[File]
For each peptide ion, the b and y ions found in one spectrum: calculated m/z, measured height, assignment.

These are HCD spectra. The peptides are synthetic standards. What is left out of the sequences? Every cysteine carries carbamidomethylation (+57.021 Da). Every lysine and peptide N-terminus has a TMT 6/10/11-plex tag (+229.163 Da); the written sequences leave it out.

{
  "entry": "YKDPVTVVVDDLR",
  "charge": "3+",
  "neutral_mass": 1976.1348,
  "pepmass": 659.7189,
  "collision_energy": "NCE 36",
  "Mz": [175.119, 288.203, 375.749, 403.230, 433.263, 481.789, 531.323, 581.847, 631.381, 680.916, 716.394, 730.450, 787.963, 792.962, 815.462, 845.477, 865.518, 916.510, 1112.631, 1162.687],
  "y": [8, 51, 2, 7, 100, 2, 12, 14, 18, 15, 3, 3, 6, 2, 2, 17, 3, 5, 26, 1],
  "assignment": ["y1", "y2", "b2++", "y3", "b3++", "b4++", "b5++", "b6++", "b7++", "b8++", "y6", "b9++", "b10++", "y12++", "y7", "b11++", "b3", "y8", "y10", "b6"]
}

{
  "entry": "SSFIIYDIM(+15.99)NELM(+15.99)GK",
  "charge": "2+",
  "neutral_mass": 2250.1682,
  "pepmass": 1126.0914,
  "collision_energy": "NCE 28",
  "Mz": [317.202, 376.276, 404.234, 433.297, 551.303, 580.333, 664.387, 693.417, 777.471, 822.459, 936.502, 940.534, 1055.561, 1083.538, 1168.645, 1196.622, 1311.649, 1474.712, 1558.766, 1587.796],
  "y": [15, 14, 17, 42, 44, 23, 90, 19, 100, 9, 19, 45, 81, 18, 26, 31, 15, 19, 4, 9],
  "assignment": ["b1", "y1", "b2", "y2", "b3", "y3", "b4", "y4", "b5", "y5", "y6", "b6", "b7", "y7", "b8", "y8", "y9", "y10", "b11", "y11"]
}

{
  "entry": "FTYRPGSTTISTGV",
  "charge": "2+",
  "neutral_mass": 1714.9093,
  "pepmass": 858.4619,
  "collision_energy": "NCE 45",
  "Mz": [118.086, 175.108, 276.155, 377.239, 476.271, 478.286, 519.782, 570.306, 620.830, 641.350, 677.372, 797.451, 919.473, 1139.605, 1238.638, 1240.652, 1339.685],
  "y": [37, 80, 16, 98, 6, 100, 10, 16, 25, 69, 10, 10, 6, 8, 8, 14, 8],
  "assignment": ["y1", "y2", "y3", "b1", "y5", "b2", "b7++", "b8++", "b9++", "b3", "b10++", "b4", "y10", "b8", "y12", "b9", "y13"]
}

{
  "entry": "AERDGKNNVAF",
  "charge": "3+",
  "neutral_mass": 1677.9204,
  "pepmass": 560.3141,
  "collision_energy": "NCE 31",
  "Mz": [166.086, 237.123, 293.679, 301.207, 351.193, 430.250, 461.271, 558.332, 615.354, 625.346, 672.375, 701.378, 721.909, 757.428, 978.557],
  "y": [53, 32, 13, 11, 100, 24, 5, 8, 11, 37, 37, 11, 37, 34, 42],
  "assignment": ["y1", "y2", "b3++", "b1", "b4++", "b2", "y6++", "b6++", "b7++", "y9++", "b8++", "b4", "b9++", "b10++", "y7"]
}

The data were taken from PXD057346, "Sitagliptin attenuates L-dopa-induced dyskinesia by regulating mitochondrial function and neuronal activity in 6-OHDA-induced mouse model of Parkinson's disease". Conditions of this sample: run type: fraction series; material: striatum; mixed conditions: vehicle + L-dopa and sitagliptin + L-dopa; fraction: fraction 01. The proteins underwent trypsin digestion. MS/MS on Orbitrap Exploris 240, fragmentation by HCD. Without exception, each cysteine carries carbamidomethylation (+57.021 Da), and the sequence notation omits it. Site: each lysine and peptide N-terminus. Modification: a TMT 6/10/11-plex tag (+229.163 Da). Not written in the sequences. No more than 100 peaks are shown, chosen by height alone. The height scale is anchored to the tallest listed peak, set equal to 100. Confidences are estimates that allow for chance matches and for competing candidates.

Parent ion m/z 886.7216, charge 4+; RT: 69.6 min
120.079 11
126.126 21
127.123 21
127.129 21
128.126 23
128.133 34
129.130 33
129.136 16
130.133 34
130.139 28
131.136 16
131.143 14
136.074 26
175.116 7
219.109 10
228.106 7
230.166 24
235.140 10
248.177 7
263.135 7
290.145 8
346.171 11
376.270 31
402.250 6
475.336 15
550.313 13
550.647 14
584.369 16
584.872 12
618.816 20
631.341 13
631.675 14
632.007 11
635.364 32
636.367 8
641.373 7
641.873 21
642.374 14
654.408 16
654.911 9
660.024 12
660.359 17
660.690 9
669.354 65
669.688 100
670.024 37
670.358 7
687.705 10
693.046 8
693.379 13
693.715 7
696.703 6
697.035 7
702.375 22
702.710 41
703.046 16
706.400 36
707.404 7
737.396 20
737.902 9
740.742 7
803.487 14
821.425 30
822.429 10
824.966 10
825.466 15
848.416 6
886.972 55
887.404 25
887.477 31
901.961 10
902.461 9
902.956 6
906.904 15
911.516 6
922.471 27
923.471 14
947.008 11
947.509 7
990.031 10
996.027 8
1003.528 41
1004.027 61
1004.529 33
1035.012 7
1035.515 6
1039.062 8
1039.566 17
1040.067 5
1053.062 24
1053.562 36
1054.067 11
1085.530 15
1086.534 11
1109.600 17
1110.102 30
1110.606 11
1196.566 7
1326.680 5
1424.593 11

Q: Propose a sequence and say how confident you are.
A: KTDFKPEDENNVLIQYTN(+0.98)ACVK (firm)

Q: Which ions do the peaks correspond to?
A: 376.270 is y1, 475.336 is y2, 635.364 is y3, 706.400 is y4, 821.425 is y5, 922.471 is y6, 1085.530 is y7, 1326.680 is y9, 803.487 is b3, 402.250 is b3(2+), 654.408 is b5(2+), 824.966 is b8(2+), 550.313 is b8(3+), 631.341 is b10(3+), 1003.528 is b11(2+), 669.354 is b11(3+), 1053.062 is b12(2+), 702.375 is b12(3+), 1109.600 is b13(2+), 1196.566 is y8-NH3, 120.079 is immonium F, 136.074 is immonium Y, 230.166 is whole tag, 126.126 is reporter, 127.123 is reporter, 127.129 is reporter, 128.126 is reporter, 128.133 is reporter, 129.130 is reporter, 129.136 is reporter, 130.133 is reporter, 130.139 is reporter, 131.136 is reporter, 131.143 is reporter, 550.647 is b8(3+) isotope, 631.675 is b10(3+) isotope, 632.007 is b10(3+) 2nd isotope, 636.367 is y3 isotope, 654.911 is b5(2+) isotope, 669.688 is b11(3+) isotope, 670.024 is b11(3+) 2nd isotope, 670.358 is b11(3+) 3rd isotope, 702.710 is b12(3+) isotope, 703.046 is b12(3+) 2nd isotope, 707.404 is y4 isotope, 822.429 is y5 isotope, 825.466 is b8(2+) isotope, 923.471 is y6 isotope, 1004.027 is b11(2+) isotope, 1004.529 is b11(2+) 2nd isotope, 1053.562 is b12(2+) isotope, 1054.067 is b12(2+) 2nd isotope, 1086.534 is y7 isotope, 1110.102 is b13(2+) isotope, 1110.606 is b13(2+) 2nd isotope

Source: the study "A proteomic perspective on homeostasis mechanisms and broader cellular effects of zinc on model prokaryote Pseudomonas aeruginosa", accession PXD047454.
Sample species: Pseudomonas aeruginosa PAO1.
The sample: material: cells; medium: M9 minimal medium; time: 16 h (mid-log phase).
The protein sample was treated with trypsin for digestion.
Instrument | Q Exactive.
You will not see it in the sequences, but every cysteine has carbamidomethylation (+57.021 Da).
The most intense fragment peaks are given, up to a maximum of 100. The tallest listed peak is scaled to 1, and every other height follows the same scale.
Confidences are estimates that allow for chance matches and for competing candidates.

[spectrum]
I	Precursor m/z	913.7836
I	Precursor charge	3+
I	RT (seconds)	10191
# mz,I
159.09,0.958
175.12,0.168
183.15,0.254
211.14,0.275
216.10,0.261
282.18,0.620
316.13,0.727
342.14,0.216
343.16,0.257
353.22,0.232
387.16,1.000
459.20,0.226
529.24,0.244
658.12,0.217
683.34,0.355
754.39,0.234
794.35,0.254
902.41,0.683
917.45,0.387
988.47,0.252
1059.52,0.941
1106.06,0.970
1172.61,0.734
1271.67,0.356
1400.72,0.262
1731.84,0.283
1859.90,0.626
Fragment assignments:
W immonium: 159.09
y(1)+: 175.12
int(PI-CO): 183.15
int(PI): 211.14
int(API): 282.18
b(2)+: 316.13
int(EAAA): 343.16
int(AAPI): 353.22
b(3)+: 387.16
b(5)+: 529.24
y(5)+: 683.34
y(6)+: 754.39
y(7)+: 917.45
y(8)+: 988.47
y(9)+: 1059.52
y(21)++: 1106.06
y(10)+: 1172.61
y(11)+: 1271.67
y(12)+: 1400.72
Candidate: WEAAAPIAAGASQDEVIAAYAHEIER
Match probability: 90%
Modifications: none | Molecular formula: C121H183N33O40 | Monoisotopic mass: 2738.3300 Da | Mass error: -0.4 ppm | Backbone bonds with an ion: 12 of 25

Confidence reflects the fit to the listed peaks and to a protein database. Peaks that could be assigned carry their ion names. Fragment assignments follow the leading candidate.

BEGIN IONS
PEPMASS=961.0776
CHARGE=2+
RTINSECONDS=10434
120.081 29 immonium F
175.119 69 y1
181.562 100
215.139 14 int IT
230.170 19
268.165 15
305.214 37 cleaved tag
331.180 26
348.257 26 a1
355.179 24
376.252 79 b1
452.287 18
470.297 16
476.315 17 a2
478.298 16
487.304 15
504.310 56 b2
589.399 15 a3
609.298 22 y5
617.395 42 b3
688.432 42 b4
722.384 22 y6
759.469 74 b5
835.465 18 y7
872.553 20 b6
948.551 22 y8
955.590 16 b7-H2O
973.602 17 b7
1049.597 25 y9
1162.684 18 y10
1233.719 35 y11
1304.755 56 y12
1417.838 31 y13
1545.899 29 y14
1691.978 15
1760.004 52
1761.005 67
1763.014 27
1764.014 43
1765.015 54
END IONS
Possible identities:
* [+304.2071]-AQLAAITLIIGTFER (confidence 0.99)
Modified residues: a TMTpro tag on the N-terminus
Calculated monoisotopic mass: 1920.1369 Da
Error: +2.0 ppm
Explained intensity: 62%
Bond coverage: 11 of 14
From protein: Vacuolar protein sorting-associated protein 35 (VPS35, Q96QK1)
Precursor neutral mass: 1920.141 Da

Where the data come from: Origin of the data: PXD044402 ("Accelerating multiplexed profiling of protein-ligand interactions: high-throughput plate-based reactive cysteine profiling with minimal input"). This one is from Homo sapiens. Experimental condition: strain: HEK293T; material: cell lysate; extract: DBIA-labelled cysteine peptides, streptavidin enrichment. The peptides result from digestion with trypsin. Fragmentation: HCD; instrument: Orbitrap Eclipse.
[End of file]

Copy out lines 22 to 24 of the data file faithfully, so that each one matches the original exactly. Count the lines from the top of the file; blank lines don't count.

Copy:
}

{
  "entry": "FTYRPGSTTISTGV",